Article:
Pre-brumation feeding

thatrebecca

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We've made the decision to support brumation for our two juvenile DTs. Prior to coming into our care this April they brumated every winter. I'm aware that many folks advise over-wintering your first year with a tort, but we've given this a lot of thought and spoken with their prior keeper, who wasn't able to keep them awake. So we'd like to help them do what they seem to want to do in the healthiest way possible.

My question is, they've still got pretty good appetites -- at what point do we stop offering food? Or do we change what we're offering? Right now it's mainly grasses, weeds and hibiscus. They do still get their favorite treat -- zucchini-- a couple times a week. (One of my torts is so water averse, it seems to help with his hydration. When we took him off it completely this summer, his urates got hard, even with twice weekly soaks).
 

Yvonne G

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Are the tortoises outside?

I just keep right on feeding my tortoises. When they realize the time is getting near to go to sleep, they dig in and stop eating on their own.
 

thatrebecca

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Yvonne G said:
Are the tortoises outside?

I just keep right on feeding my tortoises. When they realize the time is getting near to go to sleep, they dig in and stop eating on their own.

They're outside during the day and inside at night right now. They'll be brumating indoors.
 

TigsMom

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My DT's have slowed down on their eating just a little bit in the last two days (since the weather has finally just started to cool). We'll have roller coaster type temps for the next 4 weeks or so here. Once temps get into the 70's consistently is when they usually hibernate. Mine never come inside anymore, I let the climate here tell them when it's time to brumate and hibernate. I have started soaking them every couple of days. Funny, these two are from the same clutch and one loves his soaks and the other does not like them at all. I don't change their diet at all, they just start leaving more leftovers which I believe is there way of saying their active season is coming to a close. Typically there are a few days right before they hibernate that they come out of their burrows to try to warm up, but don't eat and go right back to their burrows. Our 10 Day forecast is lows of mid to high 60's with highs in the 90's.
 

thatrebecca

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TigsMom said:
My DT's have slowed down on their eating just a little bit in the last two days (since the weather has finally just started to cool). We'll have roller coaster type temps for the next 4 weeks or so here. Once temps get into the 70's consistently is when they usually hibernate. Mine never come inside anymore, I let the climate here tell them when it's time to brumate and hibernate. I have started soaking them every couple of days. Funny, these two are from the same clutch and one loves his soaks and the other does not like them at all. I don't change their diet at all, they just start leaving more leftovers which I believe is there way of saying their active season is coming to a close. Typically there are a few days right before they hibernate that they come out of their burrows to try to warm up, but don't eat and go right back to their burrows. Our 10 Day forecast is lows of mid to high 60's with highs in the 90's.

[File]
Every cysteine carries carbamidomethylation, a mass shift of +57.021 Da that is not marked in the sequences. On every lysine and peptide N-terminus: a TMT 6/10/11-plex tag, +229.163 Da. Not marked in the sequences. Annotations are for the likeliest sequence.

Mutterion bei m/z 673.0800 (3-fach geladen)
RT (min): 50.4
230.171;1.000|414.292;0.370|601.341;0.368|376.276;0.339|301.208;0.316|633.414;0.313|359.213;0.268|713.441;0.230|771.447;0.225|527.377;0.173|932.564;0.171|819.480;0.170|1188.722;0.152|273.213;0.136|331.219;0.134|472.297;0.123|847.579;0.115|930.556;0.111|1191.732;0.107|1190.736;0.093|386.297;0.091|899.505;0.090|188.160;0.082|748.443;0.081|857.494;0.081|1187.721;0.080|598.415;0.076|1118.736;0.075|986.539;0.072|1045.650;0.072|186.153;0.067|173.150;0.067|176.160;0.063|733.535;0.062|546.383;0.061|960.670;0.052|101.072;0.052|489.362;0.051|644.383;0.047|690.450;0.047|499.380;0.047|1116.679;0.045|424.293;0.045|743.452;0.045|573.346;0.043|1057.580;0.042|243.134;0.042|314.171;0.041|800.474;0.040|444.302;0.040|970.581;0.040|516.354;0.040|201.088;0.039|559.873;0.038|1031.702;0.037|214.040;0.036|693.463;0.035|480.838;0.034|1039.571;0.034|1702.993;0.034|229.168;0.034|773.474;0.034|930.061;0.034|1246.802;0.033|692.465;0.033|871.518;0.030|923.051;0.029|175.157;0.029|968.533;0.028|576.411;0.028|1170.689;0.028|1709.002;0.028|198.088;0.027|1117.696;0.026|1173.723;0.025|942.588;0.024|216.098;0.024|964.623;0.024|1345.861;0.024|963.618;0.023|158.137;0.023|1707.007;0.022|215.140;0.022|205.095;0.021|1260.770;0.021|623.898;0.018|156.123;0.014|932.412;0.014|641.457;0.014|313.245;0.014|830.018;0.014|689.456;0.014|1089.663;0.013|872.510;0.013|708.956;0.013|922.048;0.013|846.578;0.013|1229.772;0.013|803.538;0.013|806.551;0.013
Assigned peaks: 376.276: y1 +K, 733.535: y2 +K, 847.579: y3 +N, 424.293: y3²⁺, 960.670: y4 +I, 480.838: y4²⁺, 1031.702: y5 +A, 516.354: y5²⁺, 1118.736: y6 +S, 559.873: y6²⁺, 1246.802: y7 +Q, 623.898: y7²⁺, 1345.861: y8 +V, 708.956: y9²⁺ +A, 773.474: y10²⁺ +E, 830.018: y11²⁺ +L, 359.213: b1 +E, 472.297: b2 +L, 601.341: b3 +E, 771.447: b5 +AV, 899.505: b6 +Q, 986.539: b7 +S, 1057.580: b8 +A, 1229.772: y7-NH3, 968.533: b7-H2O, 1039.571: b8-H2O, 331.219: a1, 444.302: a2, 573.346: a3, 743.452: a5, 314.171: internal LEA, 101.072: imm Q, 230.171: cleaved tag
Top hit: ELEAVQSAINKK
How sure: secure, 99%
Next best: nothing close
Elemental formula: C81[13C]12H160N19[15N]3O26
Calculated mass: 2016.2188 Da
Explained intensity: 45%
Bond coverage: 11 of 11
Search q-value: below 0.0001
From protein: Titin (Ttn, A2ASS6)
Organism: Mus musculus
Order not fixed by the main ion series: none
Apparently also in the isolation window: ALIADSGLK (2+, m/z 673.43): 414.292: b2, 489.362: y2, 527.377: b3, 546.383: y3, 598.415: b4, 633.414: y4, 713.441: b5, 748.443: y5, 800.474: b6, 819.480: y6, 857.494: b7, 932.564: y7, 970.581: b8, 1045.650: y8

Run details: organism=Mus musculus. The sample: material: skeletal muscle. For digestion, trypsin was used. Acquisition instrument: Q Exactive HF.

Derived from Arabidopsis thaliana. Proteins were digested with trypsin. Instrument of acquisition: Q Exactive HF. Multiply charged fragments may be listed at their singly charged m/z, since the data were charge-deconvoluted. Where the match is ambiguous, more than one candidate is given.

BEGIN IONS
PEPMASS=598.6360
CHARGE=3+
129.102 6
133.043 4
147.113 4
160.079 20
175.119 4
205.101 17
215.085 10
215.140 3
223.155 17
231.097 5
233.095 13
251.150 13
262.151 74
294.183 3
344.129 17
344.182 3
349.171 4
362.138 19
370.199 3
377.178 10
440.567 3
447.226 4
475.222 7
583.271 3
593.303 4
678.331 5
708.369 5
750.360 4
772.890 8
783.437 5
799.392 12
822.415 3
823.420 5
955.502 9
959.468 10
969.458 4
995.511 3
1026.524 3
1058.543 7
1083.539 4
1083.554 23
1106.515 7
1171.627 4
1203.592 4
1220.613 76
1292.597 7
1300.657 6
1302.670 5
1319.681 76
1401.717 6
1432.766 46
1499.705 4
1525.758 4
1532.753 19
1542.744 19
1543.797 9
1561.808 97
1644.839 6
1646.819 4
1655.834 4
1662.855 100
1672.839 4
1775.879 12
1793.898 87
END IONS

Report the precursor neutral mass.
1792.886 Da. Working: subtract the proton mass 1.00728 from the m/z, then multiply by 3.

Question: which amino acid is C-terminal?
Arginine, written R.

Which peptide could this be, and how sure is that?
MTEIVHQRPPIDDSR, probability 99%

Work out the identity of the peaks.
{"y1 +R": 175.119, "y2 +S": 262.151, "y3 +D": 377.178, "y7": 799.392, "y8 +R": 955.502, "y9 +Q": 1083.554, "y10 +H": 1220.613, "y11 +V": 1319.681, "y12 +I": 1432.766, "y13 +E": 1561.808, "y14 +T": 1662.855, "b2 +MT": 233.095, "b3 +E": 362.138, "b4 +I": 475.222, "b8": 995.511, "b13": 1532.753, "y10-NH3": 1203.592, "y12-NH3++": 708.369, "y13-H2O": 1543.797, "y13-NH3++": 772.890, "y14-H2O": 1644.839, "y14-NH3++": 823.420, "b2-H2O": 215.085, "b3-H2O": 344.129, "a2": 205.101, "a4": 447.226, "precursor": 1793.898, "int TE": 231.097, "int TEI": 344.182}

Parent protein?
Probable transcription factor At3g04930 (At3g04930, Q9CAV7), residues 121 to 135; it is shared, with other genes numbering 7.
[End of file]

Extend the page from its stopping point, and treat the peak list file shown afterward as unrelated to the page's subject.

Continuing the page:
Thanks, TigsMom, this is super helpful. Especially the part about how they'll come out for a few days to warm up but not eat right before they go down permanently. Ours have been sleeping later in the morning since temps dropped here in LA, which is weird cause they're sleeping inside so I'd think their bodies wouldn't register the difference, but they do. I'm kind of fascinated by this whole process.
 

thatrebecca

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OK checking back in in this topic. Gomez and Morticia stopped eating earlier this week so we stopped putting food out. Today they're outside and quite active. Gomez has weeds all over his face so clearly he's been chomping down on what he can find in the yard. In Morticia's enclosure, the only edible greenery left is the hibiscus plants. I notice she's sitting next to her food dish. Should I offer something supplemental? Or has the process begun? Frankly I'm surprised they're so active. They'd been mopey all week, especially Morticia.
 

nate.mann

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thatrebecca said: